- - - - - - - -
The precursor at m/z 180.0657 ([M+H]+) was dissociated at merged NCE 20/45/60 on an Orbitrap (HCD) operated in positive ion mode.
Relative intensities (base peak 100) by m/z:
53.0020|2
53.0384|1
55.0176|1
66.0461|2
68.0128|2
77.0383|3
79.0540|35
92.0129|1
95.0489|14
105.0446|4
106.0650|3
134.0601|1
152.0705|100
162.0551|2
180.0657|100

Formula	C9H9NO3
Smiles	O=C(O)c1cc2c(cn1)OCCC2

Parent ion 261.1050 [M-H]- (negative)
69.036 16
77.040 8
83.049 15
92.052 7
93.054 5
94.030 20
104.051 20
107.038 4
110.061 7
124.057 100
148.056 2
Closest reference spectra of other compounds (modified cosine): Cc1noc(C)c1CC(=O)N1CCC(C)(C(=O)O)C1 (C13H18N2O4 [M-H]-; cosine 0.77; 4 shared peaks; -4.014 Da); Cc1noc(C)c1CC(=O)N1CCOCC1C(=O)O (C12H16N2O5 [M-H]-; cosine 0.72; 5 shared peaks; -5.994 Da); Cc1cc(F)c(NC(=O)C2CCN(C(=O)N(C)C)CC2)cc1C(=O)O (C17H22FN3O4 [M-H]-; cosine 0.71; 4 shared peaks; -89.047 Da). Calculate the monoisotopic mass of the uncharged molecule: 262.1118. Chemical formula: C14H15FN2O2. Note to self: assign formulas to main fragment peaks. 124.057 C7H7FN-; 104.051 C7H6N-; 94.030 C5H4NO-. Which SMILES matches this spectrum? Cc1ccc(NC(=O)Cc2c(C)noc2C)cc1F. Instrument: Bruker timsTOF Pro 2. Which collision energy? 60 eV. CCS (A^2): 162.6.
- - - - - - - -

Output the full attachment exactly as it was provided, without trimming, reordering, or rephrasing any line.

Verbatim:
The precursor at m/z 180.0657 ([M+H]+) was dissociated at merged NCE 20/45/60 on an Orbitrap (HCD) operated in positive ion mode.
Relative intensities (base peak 100) by m/z:
53.0020|2
53.0384|1
55.0176|1
66.0461|2
68.0128|2
77.0383|3
79.0540|35
92.0129|1
95.0489|14
105.0446|4
106.0650|3
134.0601|1
152.0705|100
162.0551|2
180.0657|100

Formula	C9H9NO3
Smiles	O=C(O)c1cc2c(cn1)OCCC2

Parent ion 261.1050 [M-H]- (negative)
69.036 16
77.040 8
83.049 15
92.052 7
93.054 5
94.030 20
104.051 20
107.038 4
110.061 7
124.057 100
148.056 2
Closest reference spectra of other compounds (modified cosine): Cc1noc(C)c1CC(=O)N1CCC(C)(C(=O)O)C1 (C13H18N2O4 [M-H]-; cosine 0.77; 4 shared peaks; -4.014 Da); Cc1noc(C)c1CC(=O)N1CCOCC1C(=O)O (C12H16N2O5 [M-H]-; cosine 0.72; 5 shared peaks; -5.994 Da); Cc1cc(F)c(NC(=O)C2CCN(C(=O)N(C)C)CC2)cc1C(=O)O (C17H22FN3O4 [M-H]-; cosine 0.71; 4 shared peaks; -89.047 Da). Calculate the monoisotopic mass of the uncharged molecule: 262.1118. Chemical formula: C14H15FN2O2. Note to self: assign formulas to main fragment peaks. 124.057 C7H7FN-; 104.051 C7H6N-; 94.030 C5H4NO-. Which SMILES matches this spectrum? Cc1ccc(NC(=O)Cc2c(C)noc2C)cc1F. Instrument: Bruker timsTOF Pro 2. Which collision energy? 60 eV. CCS (A^2): 162.6.